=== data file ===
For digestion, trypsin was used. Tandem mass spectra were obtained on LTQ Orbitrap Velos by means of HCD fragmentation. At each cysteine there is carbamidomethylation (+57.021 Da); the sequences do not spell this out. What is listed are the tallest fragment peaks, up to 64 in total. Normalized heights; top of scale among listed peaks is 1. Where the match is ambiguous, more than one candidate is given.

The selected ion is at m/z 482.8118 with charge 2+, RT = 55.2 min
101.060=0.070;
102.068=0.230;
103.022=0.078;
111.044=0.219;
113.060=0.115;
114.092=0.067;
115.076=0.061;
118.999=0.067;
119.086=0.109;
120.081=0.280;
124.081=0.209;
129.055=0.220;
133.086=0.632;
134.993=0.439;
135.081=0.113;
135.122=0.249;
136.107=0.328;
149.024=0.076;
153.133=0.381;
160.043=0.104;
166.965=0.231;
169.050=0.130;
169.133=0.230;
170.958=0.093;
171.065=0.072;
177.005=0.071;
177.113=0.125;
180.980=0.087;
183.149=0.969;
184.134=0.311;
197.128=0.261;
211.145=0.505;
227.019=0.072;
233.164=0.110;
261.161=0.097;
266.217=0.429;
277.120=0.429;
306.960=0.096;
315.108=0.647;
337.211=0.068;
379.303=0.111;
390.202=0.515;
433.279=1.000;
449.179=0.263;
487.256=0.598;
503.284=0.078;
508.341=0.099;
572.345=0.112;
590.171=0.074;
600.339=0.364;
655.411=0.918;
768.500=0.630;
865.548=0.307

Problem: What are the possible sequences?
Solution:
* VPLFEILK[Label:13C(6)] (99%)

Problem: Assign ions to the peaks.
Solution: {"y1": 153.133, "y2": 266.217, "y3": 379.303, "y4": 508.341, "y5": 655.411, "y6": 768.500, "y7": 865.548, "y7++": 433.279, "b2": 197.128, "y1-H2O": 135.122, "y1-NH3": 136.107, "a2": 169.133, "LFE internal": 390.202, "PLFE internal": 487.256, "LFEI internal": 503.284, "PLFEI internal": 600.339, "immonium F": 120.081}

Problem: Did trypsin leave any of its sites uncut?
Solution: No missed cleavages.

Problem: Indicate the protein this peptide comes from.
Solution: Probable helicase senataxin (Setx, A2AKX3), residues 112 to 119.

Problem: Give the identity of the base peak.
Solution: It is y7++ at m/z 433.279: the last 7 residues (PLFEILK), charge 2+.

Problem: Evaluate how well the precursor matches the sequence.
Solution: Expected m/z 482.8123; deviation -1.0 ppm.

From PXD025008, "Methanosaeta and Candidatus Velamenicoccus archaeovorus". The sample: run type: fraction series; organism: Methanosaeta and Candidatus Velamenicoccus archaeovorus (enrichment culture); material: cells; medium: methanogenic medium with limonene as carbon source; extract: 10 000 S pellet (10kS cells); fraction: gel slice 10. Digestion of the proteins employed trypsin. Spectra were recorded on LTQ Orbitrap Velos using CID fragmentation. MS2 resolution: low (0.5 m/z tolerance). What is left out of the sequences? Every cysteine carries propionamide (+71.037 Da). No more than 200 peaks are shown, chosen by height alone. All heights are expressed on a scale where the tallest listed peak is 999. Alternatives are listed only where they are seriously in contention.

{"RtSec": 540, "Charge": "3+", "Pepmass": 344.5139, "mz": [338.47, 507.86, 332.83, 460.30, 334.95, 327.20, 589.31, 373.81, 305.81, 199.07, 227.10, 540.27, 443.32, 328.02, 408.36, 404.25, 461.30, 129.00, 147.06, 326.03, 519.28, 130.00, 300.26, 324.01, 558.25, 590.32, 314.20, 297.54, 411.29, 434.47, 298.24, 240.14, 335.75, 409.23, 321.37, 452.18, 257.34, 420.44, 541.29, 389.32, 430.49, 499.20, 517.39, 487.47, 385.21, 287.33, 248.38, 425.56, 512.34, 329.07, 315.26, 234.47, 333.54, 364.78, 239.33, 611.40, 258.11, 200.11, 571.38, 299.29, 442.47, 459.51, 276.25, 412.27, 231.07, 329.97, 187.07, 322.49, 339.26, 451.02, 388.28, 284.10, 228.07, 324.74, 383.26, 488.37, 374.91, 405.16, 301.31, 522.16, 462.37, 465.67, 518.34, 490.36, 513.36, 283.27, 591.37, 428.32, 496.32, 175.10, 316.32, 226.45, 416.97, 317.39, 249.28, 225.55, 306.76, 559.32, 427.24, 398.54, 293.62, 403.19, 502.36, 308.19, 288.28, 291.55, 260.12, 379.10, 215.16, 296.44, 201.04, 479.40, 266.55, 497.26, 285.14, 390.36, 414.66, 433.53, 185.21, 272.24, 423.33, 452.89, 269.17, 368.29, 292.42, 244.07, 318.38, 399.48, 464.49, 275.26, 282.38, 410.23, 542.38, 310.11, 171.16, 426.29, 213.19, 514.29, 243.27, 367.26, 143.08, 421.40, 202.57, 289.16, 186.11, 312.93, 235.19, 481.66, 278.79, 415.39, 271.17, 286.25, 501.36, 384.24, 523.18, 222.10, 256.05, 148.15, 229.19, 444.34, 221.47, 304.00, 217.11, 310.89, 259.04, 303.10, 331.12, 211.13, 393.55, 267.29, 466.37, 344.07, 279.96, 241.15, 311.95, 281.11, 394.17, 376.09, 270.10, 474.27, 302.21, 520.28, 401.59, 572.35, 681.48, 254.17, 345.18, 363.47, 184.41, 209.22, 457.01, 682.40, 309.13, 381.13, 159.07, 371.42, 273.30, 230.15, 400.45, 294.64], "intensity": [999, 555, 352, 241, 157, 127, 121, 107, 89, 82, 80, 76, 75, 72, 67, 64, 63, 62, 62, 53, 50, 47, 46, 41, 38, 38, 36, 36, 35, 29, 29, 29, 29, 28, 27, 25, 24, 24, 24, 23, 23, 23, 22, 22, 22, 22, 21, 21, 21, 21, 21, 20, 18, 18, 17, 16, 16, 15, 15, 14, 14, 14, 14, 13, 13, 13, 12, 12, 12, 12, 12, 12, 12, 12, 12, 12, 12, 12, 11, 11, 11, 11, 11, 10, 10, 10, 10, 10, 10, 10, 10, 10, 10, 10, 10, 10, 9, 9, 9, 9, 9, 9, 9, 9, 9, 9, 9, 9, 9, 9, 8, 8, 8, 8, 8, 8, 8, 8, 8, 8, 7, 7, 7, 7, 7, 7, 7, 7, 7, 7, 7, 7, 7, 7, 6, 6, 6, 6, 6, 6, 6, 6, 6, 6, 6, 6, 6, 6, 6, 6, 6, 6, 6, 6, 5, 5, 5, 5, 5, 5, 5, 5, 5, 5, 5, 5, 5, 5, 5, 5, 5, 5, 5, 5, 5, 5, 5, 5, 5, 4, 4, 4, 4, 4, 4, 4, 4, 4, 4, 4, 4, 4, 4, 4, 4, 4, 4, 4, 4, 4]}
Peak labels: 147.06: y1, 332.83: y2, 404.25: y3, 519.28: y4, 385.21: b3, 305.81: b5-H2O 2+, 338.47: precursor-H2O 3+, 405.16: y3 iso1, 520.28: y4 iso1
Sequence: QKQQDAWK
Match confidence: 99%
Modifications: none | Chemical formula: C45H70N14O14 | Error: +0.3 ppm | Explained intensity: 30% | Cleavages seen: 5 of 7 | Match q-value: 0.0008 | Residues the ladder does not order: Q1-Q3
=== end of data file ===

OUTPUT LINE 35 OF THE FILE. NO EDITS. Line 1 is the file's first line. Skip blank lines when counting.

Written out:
227.019=0.072;